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Tyler John
Longview Philanthropy
  1. First Come, First Served?Tyler M. John & Joseph Millum - 2020 - Ethics 130 (2):179-207.
    Waiting time is widely used in health and social policy to make resource allocation decisions, yet no general account of the moral significance of waiting time exists. We provide such an account. We argue that waiting time is not intrinsically morally significant, and that the first person in a queue for a resource does not ipso facto have a right to receive that resource first. However, waiting time can and sometimes should play a role in justifying allocation decisions. First, there (...)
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  2. How to Allocate Scarce Health Resources Without Discriminating Against People with Disabilities.Tyler M. John, Joseph Millum & David Wasserman - 2017 - Economics and Philosophy 33 (2):161-186.
    One widely used method for allocating health care resources involves the use of cost-effectiveness analysis (CEA) to rank treatments in terms of quality-adjusted life-years (QALYs) gained. CEA has been criticized for discriminating against people with disabilities by valuing their lives less than those of non-disabled people. Avoiding discrimination seems to lead to the ’QALY trap’: we cannot value saving lives equally and still value raising quality of life. This paper reviews existing responses to the QALY trap and argues that all (...)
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  3. Empowering Future People by Empowering the Young?Tyler M. John - forthcoming - In Greg Bognar & Axel Gosseries (eds.), Ageing Without Ageism: Conceptual Puzzles and Policy Proposals (working title). Oxford University Press.
    The state is plagued with problems of political short-termism: the excessive priority given to near-term benefits at the cost of future ones (González-Ricoy and Gosseries 2016B). By the accounts of many political scientists and economists, political leaders rarely look beyond the next 2-5 years and into the problems of the next decade. There are many reasons for this, from time preference (Frederick et al 2002, Jacobs and Matthews 2012) to cognitive bias (Caney 2016, Johnson and Levin 2009, Weber 2006) to (...)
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    The Philosophers' Brief in Support of Happy's Appeal.Gary Comstock, Sue Donaldson, Andrew Fenton, Tyler M. John, L. Syd M. Johnson, Robert C. Jones, Will Kymlicka, Letitia M. Meynell, Nathan Nobis, David M. Peña-Guzmán, James Rocha, Bernard Rollin, Jeff Sebo & Adam Shriver - 2021 - New York State Appellate Court.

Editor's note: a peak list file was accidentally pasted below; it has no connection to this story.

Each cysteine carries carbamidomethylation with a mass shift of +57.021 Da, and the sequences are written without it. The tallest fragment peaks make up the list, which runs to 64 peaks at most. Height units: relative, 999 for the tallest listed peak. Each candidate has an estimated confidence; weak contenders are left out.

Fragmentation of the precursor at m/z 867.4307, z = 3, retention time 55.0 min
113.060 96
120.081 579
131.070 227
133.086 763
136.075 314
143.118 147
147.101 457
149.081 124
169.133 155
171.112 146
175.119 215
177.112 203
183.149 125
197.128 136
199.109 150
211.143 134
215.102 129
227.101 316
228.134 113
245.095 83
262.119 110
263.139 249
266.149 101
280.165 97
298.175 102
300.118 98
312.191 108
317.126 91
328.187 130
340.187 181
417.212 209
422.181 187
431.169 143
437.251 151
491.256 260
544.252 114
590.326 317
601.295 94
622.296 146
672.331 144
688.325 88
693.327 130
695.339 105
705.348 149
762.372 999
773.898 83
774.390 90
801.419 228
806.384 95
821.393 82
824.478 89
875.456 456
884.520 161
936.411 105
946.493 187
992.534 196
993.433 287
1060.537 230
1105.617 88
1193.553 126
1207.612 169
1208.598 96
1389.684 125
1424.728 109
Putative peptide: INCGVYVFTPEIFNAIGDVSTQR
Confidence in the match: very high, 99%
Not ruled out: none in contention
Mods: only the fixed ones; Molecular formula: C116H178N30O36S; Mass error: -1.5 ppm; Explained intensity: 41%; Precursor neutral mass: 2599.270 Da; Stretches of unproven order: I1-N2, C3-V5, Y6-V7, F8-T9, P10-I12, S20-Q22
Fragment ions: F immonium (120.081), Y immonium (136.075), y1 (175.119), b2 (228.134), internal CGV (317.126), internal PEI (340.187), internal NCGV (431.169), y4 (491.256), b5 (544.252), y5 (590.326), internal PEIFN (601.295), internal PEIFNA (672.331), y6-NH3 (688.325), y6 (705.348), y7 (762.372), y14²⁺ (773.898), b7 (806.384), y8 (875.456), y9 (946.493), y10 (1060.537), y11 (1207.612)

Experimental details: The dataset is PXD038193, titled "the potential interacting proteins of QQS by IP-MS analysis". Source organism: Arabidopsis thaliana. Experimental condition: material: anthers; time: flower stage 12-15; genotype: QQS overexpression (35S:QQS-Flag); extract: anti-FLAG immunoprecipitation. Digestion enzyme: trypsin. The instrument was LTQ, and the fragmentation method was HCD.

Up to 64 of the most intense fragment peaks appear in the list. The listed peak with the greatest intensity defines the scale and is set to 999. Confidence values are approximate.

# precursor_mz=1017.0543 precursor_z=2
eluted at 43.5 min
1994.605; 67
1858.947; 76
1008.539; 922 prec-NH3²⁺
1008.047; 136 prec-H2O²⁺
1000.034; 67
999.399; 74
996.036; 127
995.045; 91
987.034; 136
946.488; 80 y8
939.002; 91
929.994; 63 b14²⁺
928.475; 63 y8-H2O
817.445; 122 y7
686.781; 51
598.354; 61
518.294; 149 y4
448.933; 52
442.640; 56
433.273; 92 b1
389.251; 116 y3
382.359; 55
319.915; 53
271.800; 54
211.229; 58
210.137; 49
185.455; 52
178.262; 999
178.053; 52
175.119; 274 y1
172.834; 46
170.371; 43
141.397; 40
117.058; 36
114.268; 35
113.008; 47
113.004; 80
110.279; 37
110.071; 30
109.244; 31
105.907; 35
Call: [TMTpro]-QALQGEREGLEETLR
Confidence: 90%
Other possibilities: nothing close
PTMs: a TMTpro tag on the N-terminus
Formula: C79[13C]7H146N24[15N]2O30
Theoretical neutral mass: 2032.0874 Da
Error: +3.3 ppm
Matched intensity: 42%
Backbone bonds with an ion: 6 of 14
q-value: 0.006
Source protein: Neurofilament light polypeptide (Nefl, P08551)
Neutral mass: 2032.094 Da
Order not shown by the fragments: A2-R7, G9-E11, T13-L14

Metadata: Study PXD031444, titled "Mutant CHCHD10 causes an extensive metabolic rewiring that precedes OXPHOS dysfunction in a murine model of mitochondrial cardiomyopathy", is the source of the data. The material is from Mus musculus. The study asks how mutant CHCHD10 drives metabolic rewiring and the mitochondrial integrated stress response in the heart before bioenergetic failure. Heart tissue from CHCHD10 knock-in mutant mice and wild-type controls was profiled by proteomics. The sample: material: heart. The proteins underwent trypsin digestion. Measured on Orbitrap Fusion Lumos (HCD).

We submit this brief in support of the Nonhuman Rights Project’s efforts to secure habeas corpus relief for the elephant named Happy. The Supreme Court, Bronx County, declined to grant habeas corpus relief and order Happy’s transfer to an elephant sanctuary, relying, in part, on previous decisions that denied habeas relief for the NhRP’s chimpanzee clients, Kiko and Tommy. Those decisions use incompatible conceptions of ‘person’ which, when properly understood, are either philosophically inadequate or, in fact, compatible with Happy’s personhood.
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    Neuroethics and Animals: Report and Recommendations From the University of Pennsylvania Animal Research Neuroethics Workshop.Adam Shriver & Tyler M. John - 2021 - ILAR Journal (00):1-10.
    Growing awareness of the ethical implications of neuroscience in the early years of the 21st century led to the emergence of the new academic field of “neuroethics,” which studies the ethical implications of developments in the neurosciences. However, despite the acceleration and evolution of neuroscience research on nonhuman animals, the unique ethical issues connected with neuroscience research involving nonhuman animals remain underdiscussed. This is a significant oversight given the central place of animal models in neuroscience. To respond to these concerns, (...)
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  6. The Long View: Essays on Policy, Philanthropy, and the Long-Term Future.Natalie Cargill & Tyler M. John (eds.) - 2021 - London: FIRST.
    Enclosed is a guidebook for philanthropists, advocates, and policymakers who want to do the most good possible. This book introduces the philosophy of “longtermism,” the idea that it is particularly important that we act now to safeguard future generations. -/- The future is vast in scale: depending on our choices in the coming centuries, the future could stretch for eons or it could dwindle into oblivion, and be inordinately good or inordinately bad. And yet future generations are utterly disenfranchised in (...)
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